A lesson for small business owners about data security preparedness.

Two men are walking through a forest. Suddenly, they see a bear in the distance, running towards them. They turn and start running away. But then one of them stops, takes some running shoes from his bag and puts them on. “What are you doing?” asks the other man. “Do you think you will run faster than the bear with those?” “I don’t have to run faster than the bear,” he responds. “I just have to run faster than you.”

That same mentality will help owners drive change in their businesses to safeguard against data breaches by helping their employees understand the importance of their own behavior in protecting the reputation and financial assets of the company. While perfect online security is not attainable, there are actions and habits within the control of the owner to make the company a less-attractive target. While advancements in security software continue, employee behavior still represents the highest level of risk to organizations – and the greatest area for improvement.


Employee behavior still represents the highest level of risk to organizations.


According to the 2016 Cyber Security Intelligence Index by IBM, 60 percent of all attackers are “insiders,” defined as anyone who has physical or remote access to a company’s assets, including hard copy documents, disks, electronic files, laptops and information in transit. This list of insiders includes business partners, clients, maintenance contractors, vendors and employees. Many insider attacks are not conducted with malicious intent; they are inadvertent or accidental actions that result in a data or security breach. In either case, the results can lead to serious financial and reputational loss. That’s why it’s important for the leader to communicate expectations across all levels of the company.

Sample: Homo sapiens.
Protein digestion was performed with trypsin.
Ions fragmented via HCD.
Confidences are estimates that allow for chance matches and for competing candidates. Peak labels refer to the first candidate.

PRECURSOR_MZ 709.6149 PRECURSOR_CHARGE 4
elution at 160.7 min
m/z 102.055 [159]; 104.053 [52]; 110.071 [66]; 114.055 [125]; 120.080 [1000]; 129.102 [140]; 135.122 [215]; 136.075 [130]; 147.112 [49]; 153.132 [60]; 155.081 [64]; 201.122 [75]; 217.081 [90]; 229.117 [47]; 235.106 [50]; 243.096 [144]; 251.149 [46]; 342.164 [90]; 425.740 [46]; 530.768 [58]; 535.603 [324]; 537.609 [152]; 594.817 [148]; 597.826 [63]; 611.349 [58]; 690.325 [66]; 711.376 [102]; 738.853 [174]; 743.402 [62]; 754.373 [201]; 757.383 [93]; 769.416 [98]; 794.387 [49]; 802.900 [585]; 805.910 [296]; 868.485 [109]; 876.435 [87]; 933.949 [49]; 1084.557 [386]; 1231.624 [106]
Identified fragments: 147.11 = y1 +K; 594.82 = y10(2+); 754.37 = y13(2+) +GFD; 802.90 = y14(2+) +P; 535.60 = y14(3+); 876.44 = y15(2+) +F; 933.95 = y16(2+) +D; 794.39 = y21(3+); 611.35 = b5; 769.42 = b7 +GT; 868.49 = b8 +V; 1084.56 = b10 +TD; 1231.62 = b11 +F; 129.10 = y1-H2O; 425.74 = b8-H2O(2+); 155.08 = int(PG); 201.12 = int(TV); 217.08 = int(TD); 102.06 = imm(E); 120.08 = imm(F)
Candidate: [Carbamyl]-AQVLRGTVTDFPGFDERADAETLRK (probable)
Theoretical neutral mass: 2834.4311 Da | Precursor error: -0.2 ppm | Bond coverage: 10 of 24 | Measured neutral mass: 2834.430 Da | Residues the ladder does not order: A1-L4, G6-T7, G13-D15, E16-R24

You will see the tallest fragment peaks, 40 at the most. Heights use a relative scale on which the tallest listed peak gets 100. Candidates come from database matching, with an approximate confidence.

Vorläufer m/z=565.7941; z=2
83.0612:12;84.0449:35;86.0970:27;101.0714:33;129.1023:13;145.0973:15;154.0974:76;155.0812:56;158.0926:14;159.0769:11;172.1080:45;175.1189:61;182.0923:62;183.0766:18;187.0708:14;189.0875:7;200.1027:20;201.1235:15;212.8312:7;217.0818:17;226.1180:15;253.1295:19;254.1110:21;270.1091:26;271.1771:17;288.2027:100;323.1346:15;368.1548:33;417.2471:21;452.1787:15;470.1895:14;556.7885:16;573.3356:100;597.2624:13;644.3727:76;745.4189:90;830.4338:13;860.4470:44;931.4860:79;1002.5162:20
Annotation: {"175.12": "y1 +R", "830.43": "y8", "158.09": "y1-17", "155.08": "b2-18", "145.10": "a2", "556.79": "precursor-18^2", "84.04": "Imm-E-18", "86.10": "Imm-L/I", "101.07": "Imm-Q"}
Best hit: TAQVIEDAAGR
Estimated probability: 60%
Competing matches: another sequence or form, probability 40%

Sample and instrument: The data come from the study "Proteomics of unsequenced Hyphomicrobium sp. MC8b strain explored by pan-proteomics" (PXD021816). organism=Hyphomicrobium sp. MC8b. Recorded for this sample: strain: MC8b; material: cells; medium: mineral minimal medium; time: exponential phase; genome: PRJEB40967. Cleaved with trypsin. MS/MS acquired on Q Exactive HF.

To aid the small business owner, we offer this data security checklist to assess the strength of the company’s systems, processes and employee awareness: 

  • We have established risk tolerance levels for different parts of our business.
    • We have identified and prioritized the high risk areas that contain confidential business information.
    • We have documented a business information protection plan and review it at least annually.
  • We protect company computers and networks.
    • We use the latest software versions and apply patches on a regular basis.
    • We have implemented a firewall on all company computers and at the perimeter of our Internet access.
    • We filter emails and Internet traffic.
    • We back up computer data nightly.
    • We monitor remote access and require dual factor authentication for remote access connections.
    • We have redundant technology and communication lines in place to minimize downtime and prevent loss of important data.
  • We have created a culture of security awareness among employees.
    • Employees know what a suspicious email or request looks like.
    • Employees know not to click on links or open attachments from people they don’t know.
    • Employees do not send confidential account or personal information via email unless it is encrypted.
    • Employees understand the symptoms of an infected computer.
    • We have tested our employees and the results are satisfactory.
    • Employees know who to contact within the company if they receive a suspicious email or phone call.
  • We have a written incident plan if we fall victim to a data or security breach.
    • We identified high risk systems and transactions.
    • We defined key contacts and specific actions to take to mitigate data loss.
    • We test it periodically to assure effectiveness and refine accordingly.

A downloadable version of this form is available here.

All of the aforementioned “haves” are de facto “have nots” without strong support from the business owner who should be the primary driver and motivator for a secure workplace.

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